- Participatory budgets so that the choice is for the common good of all individuals (the notion of the common good may differ from person to person and it is important to take into account different opinions) – there should be a rotation in the entities that manages these budgets.
- Training in schools and universities on Happiness and the importance of the Purpose of life.
- Existence of a standardized inquiry for companies, surveying their workers’ well-being and happiness indicators (Examples: working after hours; birth policies). With the premise that the results would be published annually, this measure would put pressure on companies with more dissatisfied workers to correct their management. This survey should be carried out by a public institute.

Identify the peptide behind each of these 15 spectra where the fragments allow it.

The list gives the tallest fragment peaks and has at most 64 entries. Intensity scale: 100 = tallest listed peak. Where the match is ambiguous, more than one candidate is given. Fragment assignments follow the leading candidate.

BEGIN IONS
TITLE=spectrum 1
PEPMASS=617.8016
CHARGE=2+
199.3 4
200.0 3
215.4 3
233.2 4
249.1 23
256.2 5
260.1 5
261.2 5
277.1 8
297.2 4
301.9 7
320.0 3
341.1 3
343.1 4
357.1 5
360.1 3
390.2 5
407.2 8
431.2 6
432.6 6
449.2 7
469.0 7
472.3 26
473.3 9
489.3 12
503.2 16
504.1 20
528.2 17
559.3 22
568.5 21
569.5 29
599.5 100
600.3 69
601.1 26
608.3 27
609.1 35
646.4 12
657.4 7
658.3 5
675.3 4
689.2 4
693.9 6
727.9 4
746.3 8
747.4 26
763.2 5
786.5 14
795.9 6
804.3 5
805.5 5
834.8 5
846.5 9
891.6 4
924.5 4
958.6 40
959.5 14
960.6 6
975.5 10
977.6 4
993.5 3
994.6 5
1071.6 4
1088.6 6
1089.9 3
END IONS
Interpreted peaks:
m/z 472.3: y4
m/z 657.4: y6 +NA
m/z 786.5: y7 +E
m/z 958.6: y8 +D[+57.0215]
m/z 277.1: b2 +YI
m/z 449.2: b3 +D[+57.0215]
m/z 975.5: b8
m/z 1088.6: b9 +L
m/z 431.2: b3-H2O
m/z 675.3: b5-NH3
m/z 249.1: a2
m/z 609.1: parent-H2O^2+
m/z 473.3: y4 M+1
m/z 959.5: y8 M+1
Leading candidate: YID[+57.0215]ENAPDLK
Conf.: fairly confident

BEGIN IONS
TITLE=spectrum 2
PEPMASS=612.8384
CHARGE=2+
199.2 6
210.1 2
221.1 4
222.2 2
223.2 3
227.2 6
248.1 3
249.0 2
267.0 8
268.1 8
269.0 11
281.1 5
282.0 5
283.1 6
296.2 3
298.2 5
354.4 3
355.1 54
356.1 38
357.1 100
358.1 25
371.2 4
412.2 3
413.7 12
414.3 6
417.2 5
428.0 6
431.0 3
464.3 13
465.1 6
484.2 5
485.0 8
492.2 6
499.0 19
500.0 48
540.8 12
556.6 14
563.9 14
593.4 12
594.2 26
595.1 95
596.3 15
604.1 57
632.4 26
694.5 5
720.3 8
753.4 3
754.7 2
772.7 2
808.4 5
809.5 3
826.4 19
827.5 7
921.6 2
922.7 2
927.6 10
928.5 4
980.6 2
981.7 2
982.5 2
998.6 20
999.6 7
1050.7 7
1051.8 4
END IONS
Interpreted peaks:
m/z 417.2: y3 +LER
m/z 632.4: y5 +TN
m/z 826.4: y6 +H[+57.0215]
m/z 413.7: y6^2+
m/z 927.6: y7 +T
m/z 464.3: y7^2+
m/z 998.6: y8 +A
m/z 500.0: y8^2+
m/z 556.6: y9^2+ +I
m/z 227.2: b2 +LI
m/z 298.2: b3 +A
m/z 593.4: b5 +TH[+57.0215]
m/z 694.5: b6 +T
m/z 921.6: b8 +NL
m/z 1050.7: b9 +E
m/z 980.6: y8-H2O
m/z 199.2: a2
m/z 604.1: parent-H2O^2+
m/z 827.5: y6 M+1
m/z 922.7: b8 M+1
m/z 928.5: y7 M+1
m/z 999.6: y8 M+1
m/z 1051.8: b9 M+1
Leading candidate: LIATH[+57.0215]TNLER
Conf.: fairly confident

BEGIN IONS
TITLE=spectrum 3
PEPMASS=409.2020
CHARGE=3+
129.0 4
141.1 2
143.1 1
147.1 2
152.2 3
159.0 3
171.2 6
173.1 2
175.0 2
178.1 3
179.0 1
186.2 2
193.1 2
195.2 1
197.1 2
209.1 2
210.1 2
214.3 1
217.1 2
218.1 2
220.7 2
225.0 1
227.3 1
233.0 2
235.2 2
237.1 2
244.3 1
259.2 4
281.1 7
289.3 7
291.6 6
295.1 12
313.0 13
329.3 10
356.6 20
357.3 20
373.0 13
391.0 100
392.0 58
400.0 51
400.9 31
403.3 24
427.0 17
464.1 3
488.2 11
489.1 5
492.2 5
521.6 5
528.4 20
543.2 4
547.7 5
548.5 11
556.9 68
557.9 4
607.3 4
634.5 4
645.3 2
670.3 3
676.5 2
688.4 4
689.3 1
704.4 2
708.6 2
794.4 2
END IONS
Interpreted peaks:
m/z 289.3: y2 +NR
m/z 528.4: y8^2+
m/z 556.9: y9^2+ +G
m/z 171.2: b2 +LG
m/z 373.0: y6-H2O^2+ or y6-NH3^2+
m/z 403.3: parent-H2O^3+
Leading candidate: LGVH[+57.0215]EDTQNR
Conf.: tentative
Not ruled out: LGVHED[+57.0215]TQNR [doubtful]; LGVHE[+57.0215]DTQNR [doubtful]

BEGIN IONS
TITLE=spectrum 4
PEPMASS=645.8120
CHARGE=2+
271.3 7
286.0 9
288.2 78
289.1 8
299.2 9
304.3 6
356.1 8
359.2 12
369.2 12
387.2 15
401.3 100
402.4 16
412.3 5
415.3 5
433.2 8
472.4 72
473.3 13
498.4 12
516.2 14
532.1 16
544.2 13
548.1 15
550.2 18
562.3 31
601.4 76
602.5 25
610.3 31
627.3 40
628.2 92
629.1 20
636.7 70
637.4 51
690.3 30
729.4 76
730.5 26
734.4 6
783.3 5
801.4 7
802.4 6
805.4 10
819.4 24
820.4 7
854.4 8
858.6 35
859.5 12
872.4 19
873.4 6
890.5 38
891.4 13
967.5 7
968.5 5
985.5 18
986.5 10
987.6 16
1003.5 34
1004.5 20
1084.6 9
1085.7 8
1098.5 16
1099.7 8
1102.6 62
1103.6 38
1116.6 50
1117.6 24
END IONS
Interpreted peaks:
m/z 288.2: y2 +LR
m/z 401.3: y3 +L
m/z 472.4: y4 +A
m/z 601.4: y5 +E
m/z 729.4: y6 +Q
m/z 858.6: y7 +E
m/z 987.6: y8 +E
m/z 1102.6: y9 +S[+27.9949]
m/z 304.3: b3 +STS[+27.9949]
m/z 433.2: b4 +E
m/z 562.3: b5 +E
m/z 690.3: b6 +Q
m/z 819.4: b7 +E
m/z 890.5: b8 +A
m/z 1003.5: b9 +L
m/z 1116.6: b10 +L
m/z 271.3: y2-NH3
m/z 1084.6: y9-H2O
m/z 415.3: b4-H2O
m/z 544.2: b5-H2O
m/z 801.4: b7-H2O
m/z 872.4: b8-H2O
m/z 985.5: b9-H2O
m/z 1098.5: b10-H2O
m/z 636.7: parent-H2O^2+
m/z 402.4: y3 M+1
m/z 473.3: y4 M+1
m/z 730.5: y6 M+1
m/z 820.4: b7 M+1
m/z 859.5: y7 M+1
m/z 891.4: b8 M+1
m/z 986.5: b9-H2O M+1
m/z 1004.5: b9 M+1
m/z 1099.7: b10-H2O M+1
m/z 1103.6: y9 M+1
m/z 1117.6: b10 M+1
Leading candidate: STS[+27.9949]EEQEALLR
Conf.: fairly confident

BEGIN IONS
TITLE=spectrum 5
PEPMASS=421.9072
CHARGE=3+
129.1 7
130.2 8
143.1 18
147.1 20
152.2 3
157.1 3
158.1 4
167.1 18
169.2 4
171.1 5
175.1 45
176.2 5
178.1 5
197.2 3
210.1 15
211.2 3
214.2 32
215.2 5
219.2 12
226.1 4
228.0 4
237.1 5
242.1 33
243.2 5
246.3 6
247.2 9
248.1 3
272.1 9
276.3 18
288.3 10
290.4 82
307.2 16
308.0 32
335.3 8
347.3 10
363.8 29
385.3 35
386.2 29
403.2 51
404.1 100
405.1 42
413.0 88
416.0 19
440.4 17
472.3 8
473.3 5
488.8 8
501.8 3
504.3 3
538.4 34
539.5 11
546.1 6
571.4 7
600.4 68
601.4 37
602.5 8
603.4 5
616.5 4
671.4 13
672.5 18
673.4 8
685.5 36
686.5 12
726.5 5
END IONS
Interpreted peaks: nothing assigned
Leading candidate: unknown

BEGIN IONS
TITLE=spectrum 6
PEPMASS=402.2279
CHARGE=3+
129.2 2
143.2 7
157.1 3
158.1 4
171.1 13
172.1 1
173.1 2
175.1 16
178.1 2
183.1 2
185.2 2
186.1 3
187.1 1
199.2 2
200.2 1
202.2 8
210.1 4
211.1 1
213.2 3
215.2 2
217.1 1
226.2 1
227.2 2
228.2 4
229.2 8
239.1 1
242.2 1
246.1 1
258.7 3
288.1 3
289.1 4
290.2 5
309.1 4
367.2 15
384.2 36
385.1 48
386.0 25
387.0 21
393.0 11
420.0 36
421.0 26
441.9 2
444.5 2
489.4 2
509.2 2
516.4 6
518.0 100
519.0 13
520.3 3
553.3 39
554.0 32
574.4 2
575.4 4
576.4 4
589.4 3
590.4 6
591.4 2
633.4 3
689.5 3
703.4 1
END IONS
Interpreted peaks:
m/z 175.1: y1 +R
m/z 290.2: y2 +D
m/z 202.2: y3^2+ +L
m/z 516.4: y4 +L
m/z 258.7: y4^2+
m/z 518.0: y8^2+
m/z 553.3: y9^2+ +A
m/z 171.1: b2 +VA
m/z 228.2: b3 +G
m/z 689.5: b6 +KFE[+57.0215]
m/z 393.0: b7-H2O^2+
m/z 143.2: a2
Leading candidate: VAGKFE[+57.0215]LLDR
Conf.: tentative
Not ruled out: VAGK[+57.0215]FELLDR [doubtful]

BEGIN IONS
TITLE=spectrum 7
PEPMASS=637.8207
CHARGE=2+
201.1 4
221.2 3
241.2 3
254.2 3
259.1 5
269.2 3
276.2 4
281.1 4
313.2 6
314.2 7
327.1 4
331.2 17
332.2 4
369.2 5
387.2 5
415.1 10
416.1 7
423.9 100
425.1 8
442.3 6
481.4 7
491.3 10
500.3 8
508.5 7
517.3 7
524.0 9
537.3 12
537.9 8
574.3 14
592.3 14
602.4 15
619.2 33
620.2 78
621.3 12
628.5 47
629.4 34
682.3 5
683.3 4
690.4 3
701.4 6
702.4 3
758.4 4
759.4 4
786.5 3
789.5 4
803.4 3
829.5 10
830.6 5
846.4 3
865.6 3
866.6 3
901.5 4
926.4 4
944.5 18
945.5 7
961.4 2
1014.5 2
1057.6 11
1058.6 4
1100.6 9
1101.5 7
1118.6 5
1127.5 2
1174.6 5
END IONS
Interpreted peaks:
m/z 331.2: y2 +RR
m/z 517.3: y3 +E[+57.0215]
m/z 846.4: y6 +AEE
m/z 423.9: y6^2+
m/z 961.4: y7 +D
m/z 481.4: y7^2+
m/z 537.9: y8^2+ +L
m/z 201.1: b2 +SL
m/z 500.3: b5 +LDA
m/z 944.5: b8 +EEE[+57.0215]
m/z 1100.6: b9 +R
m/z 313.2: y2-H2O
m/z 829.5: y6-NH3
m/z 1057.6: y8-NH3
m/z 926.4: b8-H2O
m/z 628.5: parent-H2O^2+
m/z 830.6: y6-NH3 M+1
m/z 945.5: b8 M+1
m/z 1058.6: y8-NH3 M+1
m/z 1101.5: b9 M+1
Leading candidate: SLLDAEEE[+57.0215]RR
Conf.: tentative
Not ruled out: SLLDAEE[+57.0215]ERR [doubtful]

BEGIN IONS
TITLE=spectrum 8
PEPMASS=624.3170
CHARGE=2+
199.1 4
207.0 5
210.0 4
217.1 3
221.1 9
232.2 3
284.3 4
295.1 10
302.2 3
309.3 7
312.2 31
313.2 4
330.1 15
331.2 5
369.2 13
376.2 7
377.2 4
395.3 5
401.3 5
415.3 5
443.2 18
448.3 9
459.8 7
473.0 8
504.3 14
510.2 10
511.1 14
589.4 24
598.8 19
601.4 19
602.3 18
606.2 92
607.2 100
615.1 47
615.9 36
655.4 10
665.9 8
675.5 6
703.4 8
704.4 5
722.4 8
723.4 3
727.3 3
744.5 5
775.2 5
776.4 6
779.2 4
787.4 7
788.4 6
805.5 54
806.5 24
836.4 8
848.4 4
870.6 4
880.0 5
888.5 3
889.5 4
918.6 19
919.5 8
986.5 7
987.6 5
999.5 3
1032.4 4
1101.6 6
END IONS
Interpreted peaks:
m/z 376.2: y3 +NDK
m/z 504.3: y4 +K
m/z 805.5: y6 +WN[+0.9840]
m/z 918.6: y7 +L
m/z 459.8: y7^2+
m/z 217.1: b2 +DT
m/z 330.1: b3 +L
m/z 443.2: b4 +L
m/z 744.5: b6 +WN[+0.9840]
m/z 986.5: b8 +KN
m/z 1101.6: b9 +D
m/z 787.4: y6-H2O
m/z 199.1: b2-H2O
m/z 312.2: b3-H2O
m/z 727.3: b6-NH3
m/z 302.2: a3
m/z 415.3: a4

Vocation & Profit
As in the first village, the beginning of the work started by finding several meanings for the words vocation and profit. In the word vocation, the answers were varied, with the most frequent responses being: path, God’s project and call. For the definition of profit, the words reward and retribution were the most chosen.
With this starting point, we establish the parallelism with the individual, agreeing that a person’s life objective should not be purely and simply making money, reinforcing the importance of the existence of a purpose and a mission, which should be the center and the main motivation of each one. Here, money appears as a positive outcome, not as a goal. The problem then arises when money / profit constitutes the final objective, and then the logic is distorted, closing the individual and the company in themselves. Focusing only on vocation does not pay bills, but when overvaluing profit, the heart will be lacking.
Prioritizing values between profit and vocation does not have to be an exclusive choice. It is possible to reconcile both, but it is even more important to assume the fulfillment of each vocation as the cornerstone.
The measures proposed at the individual level were as follows: